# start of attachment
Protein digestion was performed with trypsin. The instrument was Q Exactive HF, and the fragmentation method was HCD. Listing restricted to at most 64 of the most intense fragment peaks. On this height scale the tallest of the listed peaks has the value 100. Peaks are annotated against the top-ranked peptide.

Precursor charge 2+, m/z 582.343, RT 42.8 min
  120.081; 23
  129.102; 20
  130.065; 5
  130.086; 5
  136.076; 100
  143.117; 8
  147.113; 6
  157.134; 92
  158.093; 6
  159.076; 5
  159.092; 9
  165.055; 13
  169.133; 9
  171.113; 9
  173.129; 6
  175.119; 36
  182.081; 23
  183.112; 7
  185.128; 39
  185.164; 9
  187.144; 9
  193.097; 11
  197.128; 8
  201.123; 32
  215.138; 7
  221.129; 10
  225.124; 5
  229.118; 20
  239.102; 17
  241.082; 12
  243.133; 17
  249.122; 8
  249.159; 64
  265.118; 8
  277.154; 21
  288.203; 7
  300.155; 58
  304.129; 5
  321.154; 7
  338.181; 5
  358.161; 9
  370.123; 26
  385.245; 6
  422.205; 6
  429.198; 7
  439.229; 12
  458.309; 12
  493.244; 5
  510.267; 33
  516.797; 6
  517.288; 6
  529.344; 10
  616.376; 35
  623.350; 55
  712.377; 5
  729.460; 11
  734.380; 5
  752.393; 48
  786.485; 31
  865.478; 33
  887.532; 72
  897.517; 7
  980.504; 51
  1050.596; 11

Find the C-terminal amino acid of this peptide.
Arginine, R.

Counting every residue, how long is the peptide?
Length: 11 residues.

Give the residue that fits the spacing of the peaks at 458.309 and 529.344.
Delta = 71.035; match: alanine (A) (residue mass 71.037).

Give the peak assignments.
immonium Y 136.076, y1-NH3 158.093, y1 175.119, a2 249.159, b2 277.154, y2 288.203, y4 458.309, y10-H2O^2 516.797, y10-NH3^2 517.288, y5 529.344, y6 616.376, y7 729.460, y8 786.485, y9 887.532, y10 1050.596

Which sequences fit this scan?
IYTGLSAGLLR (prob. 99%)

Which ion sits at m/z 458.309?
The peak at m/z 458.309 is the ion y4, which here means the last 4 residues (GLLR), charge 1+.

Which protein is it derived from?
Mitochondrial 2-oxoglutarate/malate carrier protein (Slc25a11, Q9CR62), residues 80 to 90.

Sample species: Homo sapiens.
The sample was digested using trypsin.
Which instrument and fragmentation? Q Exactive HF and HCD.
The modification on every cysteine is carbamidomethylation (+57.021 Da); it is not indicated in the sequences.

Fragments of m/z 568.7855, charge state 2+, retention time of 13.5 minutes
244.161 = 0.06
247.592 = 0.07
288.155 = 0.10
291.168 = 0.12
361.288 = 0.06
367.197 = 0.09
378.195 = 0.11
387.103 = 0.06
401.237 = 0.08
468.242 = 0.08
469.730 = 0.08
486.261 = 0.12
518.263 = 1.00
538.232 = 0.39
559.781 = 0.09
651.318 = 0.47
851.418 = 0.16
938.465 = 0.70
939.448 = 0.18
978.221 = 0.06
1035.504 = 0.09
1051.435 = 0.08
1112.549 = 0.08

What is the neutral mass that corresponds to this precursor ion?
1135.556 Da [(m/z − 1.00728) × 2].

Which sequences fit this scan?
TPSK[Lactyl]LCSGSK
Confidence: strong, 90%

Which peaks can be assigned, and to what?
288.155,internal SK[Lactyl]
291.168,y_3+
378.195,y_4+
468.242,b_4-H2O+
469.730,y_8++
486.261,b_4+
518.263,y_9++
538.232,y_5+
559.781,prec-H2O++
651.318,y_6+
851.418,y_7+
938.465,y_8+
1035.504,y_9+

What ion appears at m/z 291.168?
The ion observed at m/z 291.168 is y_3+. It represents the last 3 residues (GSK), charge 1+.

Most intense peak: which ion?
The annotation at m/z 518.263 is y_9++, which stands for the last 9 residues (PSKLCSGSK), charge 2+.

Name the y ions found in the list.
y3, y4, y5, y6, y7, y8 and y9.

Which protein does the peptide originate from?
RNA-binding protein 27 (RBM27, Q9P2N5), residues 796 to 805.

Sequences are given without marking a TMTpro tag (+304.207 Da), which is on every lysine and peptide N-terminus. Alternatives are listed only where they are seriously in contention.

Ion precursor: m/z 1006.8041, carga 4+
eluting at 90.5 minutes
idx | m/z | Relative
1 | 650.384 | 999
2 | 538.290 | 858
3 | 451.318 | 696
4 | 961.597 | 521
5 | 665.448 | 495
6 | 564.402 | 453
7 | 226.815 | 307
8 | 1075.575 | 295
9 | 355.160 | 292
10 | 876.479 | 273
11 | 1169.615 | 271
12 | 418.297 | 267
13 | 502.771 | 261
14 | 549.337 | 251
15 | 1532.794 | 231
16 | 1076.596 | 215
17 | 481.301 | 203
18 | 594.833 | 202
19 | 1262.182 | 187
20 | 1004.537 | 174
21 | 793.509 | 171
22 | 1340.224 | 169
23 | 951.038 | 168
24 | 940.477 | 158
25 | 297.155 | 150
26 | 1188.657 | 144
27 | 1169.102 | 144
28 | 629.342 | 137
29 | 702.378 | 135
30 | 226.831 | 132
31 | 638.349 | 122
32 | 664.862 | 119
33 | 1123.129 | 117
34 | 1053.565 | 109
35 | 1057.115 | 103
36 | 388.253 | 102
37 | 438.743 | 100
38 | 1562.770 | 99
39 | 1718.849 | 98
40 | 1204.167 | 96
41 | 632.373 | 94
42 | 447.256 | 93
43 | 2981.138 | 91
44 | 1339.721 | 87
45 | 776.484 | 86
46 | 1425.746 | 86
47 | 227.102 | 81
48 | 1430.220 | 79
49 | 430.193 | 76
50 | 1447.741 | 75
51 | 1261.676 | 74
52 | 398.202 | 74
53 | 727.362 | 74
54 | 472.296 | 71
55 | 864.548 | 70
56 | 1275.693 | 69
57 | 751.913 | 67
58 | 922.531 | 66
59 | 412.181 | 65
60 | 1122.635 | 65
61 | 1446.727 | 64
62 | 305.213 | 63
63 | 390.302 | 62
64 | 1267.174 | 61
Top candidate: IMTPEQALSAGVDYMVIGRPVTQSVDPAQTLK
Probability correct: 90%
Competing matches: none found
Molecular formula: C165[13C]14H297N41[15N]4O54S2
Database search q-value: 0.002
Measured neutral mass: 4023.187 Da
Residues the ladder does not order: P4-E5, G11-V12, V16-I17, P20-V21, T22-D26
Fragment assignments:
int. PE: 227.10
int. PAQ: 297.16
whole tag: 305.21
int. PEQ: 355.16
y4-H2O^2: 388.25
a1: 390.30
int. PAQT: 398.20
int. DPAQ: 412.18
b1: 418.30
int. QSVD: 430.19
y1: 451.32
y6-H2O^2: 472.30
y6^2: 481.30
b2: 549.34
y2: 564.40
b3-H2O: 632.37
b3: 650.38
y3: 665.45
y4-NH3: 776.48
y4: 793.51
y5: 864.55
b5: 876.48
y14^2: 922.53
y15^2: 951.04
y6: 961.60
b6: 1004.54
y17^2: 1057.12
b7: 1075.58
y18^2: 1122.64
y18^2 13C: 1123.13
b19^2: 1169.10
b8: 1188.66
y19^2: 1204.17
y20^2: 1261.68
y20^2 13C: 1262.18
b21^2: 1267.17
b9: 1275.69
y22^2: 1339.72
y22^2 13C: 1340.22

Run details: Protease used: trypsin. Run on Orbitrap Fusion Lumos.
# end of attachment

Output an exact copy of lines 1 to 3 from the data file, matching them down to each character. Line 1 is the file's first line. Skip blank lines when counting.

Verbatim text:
Protein digestion was performed with trypsin. The instrument was Q Exactive HF, and the fragmentation method was HCD. Listing restricted to at most 64 of the most intense fragment peaks. On this height scale the tallest of the listed peaks has the value 100. Peaks are annotated against the top-ranked peptide.

Precursor charge 2+, m/z 582.343, RT 42.8 min
  120.081; 23